This Article is From Dec 06, 2018

10 Lakh People Died Due To Air Pollution In India In 2017, Study Shows

The study, published in a health journal also showed that there had 12,322 deaths in Delhi due to air pollution last year.

10 Lakh People Died Due To Air Pollution In India In 2017, Study Shows

Delhi recorded the highest particulate matter exposure in 2017. (Reuters)

New Delhi:

As Delhi reels under high levels of air pollution, a study on Thursday said the city recorded the highest levels of exposure to ultra fine particulate matter, PM 2.5, last year while asserting that outdoor pollution reduced the average life expectancy in the national capital by 1.5 years.

The study, published in the Lancet Planetary Health journal said that Delhi recorded 12,322 deaths due to air pollution last year. Delhi recorded the highest PM 2.5 exposure level followed by Uttar Pradesh, Bihar and Haryana and Rajasthan. There were 6.7 lakh deaths due to outdoor particulate matter air pollution and 4.8 lakh deaths due to household air pollution in India last year, it said.

The national capital registered the highest impact due to exposure to ambient particulate matter PM2.5, among all states, the study said, adding the average life expectancy in Delhi was reduced by 1.5 years due to outdoor air pollution last year.

It claimed that the average life expectancy in India would have been 1.7 years higher if the air pollution level (including both the outdoor and indoor air pollution) were less than the minimal level causing health loss.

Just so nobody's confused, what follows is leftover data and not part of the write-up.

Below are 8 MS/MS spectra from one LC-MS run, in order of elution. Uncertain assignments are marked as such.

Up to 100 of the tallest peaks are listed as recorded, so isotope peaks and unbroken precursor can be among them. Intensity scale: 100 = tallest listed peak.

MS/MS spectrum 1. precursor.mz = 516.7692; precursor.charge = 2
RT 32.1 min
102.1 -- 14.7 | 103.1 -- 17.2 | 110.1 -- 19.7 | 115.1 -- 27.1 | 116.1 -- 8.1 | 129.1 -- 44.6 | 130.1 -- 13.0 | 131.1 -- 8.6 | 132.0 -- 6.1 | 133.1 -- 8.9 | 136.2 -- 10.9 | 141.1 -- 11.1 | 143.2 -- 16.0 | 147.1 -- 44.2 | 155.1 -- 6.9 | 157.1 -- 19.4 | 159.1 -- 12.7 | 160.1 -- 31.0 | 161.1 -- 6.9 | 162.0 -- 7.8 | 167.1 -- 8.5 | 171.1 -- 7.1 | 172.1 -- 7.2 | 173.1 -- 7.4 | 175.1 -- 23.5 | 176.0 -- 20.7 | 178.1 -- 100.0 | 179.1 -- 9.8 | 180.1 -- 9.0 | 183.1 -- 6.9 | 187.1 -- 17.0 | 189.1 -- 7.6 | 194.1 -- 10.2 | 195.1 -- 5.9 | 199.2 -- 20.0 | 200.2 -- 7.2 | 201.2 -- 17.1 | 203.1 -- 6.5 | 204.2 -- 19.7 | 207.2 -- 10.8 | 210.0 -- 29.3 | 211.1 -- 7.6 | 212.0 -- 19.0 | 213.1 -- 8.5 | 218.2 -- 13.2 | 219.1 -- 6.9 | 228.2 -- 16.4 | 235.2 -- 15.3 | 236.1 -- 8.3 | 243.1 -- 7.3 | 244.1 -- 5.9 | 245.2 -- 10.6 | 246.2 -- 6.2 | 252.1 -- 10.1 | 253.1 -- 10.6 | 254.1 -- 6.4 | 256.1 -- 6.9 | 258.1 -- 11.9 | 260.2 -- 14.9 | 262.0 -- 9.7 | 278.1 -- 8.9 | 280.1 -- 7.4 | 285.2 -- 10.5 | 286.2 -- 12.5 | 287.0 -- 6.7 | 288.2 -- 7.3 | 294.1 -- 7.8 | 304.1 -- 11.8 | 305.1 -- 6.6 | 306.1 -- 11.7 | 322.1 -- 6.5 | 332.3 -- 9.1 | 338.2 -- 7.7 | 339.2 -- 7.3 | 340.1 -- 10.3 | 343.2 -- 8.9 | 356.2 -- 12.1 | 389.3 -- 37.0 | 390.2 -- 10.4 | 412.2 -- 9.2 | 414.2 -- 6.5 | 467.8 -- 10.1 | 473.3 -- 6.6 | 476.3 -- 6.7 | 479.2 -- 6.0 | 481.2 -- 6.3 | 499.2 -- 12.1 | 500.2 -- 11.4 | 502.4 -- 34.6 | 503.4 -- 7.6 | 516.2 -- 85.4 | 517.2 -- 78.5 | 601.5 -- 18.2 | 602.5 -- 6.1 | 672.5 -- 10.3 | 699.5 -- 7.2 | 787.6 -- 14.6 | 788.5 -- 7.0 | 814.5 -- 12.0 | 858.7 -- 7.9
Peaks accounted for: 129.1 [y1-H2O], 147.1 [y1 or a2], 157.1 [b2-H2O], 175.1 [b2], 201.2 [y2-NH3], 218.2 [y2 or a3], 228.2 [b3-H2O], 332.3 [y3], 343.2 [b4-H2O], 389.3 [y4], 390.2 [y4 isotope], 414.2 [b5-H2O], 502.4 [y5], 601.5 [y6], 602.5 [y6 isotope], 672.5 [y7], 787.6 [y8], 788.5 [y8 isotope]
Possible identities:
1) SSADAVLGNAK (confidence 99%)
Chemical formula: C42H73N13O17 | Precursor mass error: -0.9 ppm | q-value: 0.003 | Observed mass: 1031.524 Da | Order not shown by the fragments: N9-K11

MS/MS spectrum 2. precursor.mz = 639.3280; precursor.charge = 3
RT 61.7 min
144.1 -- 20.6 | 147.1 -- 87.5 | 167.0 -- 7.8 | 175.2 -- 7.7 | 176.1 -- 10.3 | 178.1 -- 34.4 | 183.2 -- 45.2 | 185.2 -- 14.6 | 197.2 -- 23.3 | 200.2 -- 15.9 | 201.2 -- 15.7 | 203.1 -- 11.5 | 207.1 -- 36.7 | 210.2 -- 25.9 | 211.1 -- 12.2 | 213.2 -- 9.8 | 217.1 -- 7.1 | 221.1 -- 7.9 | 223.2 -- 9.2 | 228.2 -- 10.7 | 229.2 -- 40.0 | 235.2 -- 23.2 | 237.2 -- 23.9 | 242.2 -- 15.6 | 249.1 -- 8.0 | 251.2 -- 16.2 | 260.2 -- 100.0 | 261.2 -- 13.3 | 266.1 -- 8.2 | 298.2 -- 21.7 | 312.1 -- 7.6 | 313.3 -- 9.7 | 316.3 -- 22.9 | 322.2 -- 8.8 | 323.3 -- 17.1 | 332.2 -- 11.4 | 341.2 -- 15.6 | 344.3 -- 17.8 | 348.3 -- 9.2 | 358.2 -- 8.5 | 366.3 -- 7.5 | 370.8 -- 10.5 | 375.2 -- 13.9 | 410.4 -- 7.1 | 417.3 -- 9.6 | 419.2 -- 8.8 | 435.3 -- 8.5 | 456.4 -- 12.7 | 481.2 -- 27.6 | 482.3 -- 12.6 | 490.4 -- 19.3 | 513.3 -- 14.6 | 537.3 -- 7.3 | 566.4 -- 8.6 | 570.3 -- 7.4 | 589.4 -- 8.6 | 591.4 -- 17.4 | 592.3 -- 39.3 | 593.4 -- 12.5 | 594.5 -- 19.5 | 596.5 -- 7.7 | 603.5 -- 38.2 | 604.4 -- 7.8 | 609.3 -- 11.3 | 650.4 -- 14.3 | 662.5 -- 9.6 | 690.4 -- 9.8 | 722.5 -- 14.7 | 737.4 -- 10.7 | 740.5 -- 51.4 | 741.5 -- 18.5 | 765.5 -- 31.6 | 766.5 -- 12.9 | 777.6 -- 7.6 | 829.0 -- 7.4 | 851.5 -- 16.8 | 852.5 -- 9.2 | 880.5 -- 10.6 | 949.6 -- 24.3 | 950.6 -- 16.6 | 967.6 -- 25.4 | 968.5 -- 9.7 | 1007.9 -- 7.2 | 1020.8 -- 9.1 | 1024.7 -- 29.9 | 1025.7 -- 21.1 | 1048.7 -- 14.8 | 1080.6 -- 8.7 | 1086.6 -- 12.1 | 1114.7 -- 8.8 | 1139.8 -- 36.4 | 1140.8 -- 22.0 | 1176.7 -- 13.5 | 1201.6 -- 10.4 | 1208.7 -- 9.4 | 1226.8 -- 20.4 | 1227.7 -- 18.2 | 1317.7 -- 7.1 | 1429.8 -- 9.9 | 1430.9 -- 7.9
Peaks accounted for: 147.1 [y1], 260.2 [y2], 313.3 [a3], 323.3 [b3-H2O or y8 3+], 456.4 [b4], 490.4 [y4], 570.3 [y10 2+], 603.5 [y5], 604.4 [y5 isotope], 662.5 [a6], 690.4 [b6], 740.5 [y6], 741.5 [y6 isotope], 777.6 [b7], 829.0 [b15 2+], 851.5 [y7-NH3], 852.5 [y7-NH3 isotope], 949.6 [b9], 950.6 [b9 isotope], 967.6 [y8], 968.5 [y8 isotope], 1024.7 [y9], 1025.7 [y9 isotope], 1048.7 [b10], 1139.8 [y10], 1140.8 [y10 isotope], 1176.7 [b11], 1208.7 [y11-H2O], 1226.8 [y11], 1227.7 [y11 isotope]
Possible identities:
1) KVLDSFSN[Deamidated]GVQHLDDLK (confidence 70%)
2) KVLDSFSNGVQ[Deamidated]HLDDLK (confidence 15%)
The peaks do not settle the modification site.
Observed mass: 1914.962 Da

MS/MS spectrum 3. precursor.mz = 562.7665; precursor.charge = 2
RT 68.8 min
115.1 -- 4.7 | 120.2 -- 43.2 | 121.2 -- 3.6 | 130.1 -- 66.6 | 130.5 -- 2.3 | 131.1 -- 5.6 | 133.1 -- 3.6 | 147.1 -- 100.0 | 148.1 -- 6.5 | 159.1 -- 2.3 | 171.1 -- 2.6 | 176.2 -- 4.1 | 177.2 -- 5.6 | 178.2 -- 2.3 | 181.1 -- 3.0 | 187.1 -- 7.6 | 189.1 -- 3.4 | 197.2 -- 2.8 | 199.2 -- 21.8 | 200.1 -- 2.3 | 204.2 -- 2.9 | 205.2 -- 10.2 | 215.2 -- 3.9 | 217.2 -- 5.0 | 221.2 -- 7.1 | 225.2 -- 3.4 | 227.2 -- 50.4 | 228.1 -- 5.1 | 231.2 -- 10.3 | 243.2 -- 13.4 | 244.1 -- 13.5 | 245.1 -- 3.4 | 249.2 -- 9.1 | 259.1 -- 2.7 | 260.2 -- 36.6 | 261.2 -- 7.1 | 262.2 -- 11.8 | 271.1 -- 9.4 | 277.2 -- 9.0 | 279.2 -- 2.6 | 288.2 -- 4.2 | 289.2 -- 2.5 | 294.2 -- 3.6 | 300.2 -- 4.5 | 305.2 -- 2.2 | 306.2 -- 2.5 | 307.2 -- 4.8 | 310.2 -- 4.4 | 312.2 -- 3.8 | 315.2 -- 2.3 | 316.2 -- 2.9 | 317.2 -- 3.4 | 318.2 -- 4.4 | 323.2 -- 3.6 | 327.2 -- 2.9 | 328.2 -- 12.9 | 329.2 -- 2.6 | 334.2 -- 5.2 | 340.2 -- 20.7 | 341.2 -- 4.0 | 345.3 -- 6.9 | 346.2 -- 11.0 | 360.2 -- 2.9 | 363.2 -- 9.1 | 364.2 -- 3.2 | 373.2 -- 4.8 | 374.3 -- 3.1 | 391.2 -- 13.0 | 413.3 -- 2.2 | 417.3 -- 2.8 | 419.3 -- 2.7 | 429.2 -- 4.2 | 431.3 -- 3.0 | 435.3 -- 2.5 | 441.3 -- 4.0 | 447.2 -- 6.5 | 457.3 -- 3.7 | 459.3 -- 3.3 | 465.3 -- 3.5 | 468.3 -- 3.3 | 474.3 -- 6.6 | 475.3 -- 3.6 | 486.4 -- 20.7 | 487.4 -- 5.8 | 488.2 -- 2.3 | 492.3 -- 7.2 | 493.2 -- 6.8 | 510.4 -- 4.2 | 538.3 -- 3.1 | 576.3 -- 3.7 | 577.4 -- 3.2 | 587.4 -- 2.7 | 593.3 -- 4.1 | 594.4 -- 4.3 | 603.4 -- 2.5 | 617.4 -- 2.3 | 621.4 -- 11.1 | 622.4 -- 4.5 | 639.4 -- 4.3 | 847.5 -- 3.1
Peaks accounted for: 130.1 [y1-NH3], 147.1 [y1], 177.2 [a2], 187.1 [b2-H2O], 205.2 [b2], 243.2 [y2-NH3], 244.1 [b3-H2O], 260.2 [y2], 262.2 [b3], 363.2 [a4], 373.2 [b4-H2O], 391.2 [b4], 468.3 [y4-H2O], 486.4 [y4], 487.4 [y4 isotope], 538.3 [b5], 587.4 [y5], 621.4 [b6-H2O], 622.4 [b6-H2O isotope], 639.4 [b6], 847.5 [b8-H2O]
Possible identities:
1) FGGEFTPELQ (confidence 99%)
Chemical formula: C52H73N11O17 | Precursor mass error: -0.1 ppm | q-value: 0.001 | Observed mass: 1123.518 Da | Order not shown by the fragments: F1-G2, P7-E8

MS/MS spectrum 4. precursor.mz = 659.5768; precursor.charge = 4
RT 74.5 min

The study comes against the backdrop of another one conducted by the Energy Policy Institute at the University of Chicago (EPIC) which claimed that Delhi's air quality during the past two decades was the "most deadly" in 2016 as it reduced the life expectancy of a resident by more than 10 years.

It had also asserted that the Delhi was the second among the 50 most polluted areas of the country.

The study conducted by experts and scientists from the Indian Council of Medical Research (ICMR), Public Health Foundation of India (PHFI), and Institute for Health Metrics and Evaluation (IHME) along with other Indian collaborators and the Union health ministry claimed that one ineight deaths in India last year was attributable to air pollution, which contributes to more disease burden than tobacco use.